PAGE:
The newly discovered Chinese nation-state actor known as Volt Typhoon has been observed to be active in the wild since at least mid-2020, with the hacking crew linked to never-before-seen tradecraft to retain remote access to targets of interest.
The findings come from CrowdStrike, which is tracking the adversary under the name Vanguard Panda.
“The adversary consistently employed ManageEngine Self-service Plus exploits to gain initial access, followed by custom web shells for persistent access, and living-off-the-land (LotL) techniques for lateral movement,” the cybersecurity company said.
Volt Typhoon, as known as Bronze Silhouette, is a cyber espionage group from China that’s been linked to network intrusion operations against the U.S government, defense, and other critical infrastructure organizations.
An analysis of the group’s modus operandi has revealed its emphasis on operational security, carefully using an extensive set of open-source tools against a limited number of victims to carry out long-term malicious acts.
It has been further described as a threat group that “favors web shells for persistence and relies on short bursts of activity primarily involving living-off-the-land binaries to achieve its objectives.”
In one unsuccessful incident targeting an unspecified customer, the actor targeted the Zoho ManageEngine ADSelfService Plus service running on an Apache Tomcat server to trigger the execution of suspicious commands pertaining to process enumeration and network connectivity, among others.
“Vanguard Panda’s actions indicated a familiarity with the target environment, due to the rapid succession of their commands, as well as having specific internal hostnames and IPs to ping, remote shares to mount, and plaintext credentials to use for WMI,” CrowdStrike said.
A closer examination of the Tomcat access logs unearthed several HTTP POST requests to /html/promotion/selfsdp.jspx, a web shell that’s camouflaged as the legitimate identity security solution to sidestep detection.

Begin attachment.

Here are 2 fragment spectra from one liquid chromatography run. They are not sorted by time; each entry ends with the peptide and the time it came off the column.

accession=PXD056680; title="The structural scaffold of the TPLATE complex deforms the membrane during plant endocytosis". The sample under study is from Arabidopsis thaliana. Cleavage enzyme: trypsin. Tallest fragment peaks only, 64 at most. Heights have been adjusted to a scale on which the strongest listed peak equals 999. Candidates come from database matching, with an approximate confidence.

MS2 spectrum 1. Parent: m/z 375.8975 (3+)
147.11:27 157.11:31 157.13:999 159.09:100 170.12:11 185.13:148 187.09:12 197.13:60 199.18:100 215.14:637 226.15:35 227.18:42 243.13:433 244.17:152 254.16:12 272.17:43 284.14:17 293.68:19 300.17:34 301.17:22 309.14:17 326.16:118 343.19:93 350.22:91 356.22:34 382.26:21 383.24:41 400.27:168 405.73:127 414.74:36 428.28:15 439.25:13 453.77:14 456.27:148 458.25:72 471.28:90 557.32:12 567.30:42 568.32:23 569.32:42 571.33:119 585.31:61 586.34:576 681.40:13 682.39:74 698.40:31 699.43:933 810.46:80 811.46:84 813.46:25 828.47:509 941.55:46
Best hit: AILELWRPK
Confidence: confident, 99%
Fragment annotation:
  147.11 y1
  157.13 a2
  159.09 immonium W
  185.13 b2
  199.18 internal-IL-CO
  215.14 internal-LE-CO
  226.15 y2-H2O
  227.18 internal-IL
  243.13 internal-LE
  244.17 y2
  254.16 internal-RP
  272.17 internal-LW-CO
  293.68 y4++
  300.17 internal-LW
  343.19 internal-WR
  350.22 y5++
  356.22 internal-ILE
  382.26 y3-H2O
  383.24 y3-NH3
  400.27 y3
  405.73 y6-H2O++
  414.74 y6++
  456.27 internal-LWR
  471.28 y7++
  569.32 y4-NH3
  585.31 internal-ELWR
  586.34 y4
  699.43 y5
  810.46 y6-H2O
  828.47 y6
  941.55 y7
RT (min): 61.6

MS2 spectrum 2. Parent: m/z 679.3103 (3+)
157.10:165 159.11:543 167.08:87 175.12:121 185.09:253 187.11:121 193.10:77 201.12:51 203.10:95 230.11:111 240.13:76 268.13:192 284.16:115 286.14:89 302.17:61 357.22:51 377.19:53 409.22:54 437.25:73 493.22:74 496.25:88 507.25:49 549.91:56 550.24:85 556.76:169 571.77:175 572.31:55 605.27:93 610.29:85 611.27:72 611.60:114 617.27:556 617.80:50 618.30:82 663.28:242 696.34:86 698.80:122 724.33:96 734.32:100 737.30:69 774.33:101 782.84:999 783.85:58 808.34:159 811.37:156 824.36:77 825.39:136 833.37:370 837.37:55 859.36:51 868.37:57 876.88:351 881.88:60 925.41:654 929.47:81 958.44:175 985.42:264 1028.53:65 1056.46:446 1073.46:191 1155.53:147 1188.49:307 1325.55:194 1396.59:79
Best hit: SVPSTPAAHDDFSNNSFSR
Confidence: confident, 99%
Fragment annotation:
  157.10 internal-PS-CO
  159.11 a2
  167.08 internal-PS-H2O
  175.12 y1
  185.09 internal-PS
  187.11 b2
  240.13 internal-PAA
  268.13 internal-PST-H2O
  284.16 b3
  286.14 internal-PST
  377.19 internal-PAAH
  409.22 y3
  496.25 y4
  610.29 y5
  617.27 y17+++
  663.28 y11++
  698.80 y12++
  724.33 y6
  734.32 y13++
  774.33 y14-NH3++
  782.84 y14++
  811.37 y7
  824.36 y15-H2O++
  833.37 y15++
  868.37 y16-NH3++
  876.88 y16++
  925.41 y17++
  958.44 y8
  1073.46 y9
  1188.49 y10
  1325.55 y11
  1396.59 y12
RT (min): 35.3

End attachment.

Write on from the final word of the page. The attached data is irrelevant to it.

The web shell is believed to have been deployed nearly six months before the aforementioned hands-on-keyboard activity, indicative of extensive prior recon of the target network.
While it’s not immediately clear how Vanguard Panda managed to breach the ManageEngine environment, all signs point to the exploitation of CVE-2021-40539, a critical authentication bypass flaw with resultant remote code execution.
It’s suspected that the threat actor deleted artifacts and tampered with the access logs to obscure the forensic trail. However, in a glaring misstep, the process failed to account for Java source and compiled class files that were generated during the course of the attack, leading to the discovery of more web shells and backdoors.
This includes a JSP file that’s likely retrieved from an external server and which is designed to backdoor “tomcat-websocket.jar” by making use of an ancillary JAR file called “tomcat-ant.jar” that’s also fetched remotely by means of a web shell, after which cleanup actions are performed to cover up the tracks.
The trojanized version of tomcat-websocket.jar is fitted with three new Java classes – named A, B, and C – with A.class functioning as another web shell capable of receiving and executing Base64-encoded and AES-encrypted commands.
“The use of a backdoored Apache Tomcat library is a previously undisclosed persistence TTP in use by Vanguard Panda,” CrowdStrike said, noting with moderated confidence that the implant is used to “enable persistent access to high-value targets downselected after the initial access phase of operations using then zero-day vulnerabilities.”